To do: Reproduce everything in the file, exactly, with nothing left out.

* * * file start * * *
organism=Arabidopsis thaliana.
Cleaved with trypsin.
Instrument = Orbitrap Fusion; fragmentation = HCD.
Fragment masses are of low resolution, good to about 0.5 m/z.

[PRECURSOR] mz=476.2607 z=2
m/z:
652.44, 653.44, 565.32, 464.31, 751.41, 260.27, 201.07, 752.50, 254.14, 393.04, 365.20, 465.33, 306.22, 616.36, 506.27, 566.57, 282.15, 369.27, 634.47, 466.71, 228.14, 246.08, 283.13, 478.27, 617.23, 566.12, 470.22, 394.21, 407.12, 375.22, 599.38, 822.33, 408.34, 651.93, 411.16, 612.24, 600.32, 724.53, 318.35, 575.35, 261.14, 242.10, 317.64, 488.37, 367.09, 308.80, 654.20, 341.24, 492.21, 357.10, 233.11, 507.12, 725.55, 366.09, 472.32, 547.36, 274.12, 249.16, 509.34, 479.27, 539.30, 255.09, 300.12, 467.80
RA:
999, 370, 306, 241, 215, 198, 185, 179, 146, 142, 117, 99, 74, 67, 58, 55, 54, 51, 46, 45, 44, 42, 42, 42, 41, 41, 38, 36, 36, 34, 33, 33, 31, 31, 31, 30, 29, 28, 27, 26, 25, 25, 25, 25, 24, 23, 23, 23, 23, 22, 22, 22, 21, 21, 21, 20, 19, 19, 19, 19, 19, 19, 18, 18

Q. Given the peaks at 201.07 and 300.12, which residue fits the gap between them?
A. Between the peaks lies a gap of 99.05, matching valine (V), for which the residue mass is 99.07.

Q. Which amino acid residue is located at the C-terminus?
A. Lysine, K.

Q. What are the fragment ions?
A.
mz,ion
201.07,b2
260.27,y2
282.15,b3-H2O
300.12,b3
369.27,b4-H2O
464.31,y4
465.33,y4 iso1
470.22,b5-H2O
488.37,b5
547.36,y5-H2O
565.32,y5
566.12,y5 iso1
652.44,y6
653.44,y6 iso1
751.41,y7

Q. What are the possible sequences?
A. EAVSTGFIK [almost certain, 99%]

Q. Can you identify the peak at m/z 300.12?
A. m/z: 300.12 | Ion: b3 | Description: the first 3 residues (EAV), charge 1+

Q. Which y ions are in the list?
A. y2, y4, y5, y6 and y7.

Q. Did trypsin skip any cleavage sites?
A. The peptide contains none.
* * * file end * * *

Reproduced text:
organism=Arabidopsis thaliana.
Cleaved with trypsin.
Instrument = Orbitrap Fusion; fragmentation = HCD.
Fragment masses are of low resolution, good to about 0.5 m/z.

[PRECURSOR] mz=476.2607 z=2
m/z:
652.44, 653.44, 565.32, 464.31, 751.41, 260.27, 201.07, 752.50, 254.14, 393.04, 365.20, 465.33, 306.22, 616.36, 506.27, 566.57, 282.15, 369.27, 634.47, 466.71, 228.14, 246.08, 283.13, 478.27, 617.23, 566.12, 470.22, 394.21, 407.12, 375.22, 599.38, 822.33, 408.34, 651.93, 411.16, 612.24, 600.32, 724.53, 318.35, 575.35, 261.14, 242.10, 317.64, 488.37, 367.09, 308.80, 654.20, 341.24, 492.21, 357.10, 233.11, 507.12, 725.55, 366.09, 472.32, 547.36, 274.12, 249.16, 509.34, 479.27, 539.30, 255.09, 300.12, 467.80
RA:
999, 370, 306, 241, 215, 198, 185, 179, 146, 142, 117, 99, 74, 67, 58, 55, 54, 51, 46, 45, 44, 42, 42, 42, 41, 41, 38, 36, 36, 34, 33, 33, 31, 31, 31, 30, 29, 28, 27, 26, 25, 25, 25, 25, 24, 23, 23, 23, 23, 22, 22, 22, 21, 21, 21, 20, 19, 19, 19, 19, 19, 19, 18, 18

Q. Given the peaks at 201.07 and 300.12, which residue fits the gap between them?
A. Between the peaks lies a gap of 99.05, matching valine (V), for which the residue mass is 99.07.

Q. Which amino acid residue is located at the C-terminus?
A. Lysine, K.

Q. What are the fragment ions?
A.
mz,ion
201.07,b2
260.27,y2
282.15,b3-H2O
300.12,b3
369.27,b4-H2O
464.31,y4
465.33,y4 iso1
470.22,b5-H2O
488.37,b5
547.36,y5-H2O
565.32,y5
566.12,y5 iso1
652.44,y6
653.44,y6 iso1
751.41,y7

Q. What are the possible sequences?
A. EAVSTGFIK [almost certain, 99%]

Q. Can you identify the peak at m/z 300.12?
A. m/z: 300.12 | Ion: b3 | Description: the first 3 residues (EAV), charge 1+

Q. Which y ions are in the list?
A. y2, y4, y5, y6 and y7.

Q. Did trypsin skip any cleavage sites?
A. The peptide contains none.